DE 2.0 now adds this to their storage virtualization solution. As you add more data to a shared folder, DE 2.0 will allocate, in 1 GB chunks, more space to the shared folder/volume from the common storage pool. And, should you delete ALL the data in a 1 GB chunk, the 1 GB chunk will dynamically return to the available storage pool to be allocated to any other shared folder that may need the space. DE is well designed to fill up 1 GB chunk before requesting to use more. Very cool stuff!
Here’s a demo of how the provisioning works. Assuming 20GB of space (divided into those 1GB chunks)
You now start to fill up storage adding a little over 4GB of photos and a little over 2GB of music files. That has now pulled eight 1GB chunks from the common pool and these volumes have dynamically expanded to hold up to 5 GB and 3 GB respectively. Keep in mind that files place in the Photos folder will NOT reside on the same 1 GB chunk that contains Music files. In this case, under the DE “covers” they are on completely separate Windows volumes.
And, as those eight 1 GB chunks are provisioned to shared folder volumes, the storage pool shrinks by 8GB.
Now… If you delete all the MP3 music files that reside in one of those 1GB chunks…
DE can return that chunk back to the storage pool for re-provisioning re-use with any other shared folder.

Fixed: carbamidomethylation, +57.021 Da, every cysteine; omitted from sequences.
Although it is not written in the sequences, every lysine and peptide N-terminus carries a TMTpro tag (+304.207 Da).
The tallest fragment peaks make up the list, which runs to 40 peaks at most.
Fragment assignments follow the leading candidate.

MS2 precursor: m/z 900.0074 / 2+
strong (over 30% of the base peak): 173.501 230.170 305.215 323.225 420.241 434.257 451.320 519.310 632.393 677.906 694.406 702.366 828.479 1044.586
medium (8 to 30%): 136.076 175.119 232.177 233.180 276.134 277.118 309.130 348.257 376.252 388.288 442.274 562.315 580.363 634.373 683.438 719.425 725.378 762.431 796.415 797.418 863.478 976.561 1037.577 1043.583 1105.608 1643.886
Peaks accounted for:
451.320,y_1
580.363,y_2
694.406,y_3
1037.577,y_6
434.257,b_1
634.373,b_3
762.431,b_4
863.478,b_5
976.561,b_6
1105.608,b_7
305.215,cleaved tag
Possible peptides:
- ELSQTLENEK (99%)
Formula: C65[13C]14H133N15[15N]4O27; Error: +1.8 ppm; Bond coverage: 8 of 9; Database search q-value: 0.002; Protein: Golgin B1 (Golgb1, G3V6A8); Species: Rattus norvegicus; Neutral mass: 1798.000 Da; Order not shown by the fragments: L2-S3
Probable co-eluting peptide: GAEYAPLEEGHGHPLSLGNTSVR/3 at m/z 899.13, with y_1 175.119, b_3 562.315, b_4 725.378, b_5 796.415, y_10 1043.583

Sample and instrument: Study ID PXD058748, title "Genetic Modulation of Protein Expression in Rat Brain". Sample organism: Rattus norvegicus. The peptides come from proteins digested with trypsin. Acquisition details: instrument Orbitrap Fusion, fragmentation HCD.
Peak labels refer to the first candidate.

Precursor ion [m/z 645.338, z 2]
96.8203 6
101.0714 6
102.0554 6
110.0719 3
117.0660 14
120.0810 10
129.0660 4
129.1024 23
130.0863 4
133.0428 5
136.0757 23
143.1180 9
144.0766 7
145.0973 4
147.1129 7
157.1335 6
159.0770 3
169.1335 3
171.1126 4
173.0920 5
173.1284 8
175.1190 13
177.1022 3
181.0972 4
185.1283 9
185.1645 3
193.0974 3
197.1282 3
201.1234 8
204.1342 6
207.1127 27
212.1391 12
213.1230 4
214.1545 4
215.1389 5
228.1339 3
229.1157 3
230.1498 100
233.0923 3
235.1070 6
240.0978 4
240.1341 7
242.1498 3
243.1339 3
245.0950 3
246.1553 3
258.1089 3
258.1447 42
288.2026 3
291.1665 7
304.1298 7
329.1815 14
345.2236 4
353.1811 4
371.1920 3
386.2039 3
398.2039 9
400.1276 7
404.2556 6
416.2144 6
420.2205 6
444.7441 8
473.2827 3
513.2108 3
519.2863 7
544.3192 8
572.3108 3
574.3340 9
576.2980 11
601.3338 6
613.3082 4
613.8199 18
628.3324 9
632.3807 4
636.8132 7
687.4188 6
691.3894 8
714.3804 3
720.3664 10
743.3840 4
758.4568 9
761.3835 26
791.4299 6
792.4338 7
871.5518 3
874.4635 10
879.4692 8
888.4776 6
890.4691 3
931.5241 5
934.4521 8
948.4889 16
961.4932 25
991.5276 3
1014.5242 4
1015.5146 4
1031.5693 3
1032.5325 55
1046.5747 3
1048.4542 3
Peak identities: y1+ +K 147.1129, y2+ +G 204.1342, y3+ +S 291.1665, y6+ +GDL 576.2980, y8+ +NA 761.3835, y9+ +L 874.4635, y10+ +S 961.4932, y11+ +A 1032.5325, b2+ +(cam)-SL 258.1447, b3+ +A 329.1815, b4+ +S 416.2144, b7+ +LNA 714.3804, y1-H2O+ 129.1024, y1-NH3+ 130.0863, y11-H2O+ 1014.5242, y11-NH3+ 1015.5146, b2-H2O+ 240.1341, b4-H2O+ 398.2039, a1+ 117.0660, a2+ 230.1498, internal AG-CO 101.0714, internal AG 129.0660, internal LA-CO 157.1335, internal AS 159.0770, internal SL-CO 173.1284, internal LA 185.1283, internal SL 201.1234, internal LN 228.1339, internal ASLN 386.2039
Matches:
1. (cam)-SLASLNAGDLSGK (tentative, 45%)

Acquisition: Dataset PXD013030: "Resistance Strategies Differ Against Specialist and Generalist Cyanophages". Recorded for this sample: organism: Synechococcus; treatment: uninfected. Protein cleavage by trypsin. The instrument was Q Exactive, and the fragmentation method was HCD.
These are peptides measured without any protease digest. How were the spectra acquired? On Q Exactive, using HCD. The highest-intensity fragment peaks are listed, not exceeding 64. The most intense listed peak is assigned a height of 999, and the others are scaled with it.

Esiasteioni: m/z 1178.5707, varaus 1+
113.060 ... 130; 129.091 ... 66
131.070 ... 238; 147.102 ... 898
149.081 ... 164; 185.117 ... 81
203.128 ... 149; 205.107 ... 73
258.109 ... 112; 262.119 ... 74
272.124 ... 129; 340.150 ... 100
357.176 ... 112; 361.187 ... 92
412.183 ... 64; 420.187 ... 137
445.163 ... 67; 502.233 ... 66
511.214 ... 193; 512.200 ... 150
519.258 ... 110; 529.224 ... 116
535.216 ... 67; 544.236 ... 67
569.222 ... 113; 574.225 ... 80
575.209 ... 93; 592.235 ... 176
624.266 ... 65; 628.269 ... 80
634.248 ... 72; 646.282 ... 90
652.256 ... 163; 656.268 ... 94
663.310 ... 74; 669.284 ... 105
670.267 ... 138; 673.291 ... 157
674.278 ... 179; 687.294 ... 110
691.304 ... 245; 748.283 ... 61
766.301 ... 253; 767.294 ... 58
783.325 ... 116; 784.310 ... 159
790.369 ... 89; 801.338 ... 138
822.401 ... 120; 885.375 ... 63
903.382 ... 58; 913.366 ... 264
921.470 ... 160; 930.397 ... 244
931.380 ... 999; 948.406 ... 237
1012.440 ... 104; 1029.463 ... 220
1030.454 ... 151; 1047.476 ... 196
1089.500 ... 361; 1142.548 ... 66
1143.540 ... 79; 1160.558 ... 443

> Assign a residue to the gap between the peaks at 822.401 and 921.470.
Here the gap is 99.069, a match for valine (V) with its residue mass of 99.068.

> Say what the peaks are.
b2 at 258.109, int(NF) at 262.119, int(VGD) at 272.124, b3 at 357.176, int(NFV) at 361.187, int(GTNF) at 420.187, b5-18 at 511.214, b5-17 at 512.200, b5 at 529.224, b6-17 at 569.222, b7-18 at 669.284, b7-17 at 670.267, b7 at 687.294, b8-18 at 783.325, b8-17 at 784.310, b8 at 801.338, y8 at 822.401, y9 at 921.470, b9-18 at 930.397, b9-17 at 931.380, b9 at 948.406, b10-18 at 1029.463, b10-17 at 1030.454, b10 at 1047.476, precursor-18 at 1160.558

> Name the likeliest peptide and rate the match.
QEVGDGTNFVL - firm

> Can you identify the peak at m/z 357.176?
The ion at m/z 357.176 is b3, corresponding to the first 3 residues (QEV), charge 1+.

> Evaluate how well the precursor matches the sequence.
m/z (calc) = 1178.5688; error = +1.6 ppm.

Subsequently shrinking the Music folder/volume to two 1 GB chunks:
However, there are some conditions in which this provisioning technique can use some assistance, and Diskeeper will be helping out (per the request of the WHS/DE team at MS). Should you delete some of the data from 1 GB chunks, but not all of the data within a 1 GB chunk, you can have a lot of 1 GB chunks allocated to a shared folder/volume, but not actually using all of the space it is taking from the common storage pool. Diskeeper will be helping in these cases to group together all the data spread across sparsely filled 1 GB chunks. We’ll effectively be squishing the data together aligning it along 1 GB boundaries. The benefit of this is that some 1 GB chunks may then be freed up and returned to the storage pool to be assigned to your other shared folders.
Here’s a quick graphic to explain the process. Five 1 GB chunks are taken up by the Photos folder/volume. Over time, unwanted photos may be deleted, but the space they were taking up is not made available to any folder other than Photos. In order to make the space (3GB in this example) available for Videos or Music, you would need to move the data out of the sparsely filled chunks. Once done, those now empty 1 GB chunks can be used elsewhere.
Is this an issue you’ll come across? Maybe. If you do, it’ll likely be a bit of time and a lot of file deletions down the road. The Microsoft provisioning design is well suited to most users who mainly add and retain data. Those who do housecleaning or more involved data management can benefit from the upcoming Diskeeper solution – stay tuned.
While we’d like to take credit for this new feature in a future release of Diskeeper HomeServer, it was quite frankly MS directly asking us, as a partner, to add this into our product. Perhaps they’ll add this data squishing into WHS down the road? In the mean time, you can look to Diskeeper to help.
PS: thanks to the Microsoft WHS team for reviewing and approving this blog post.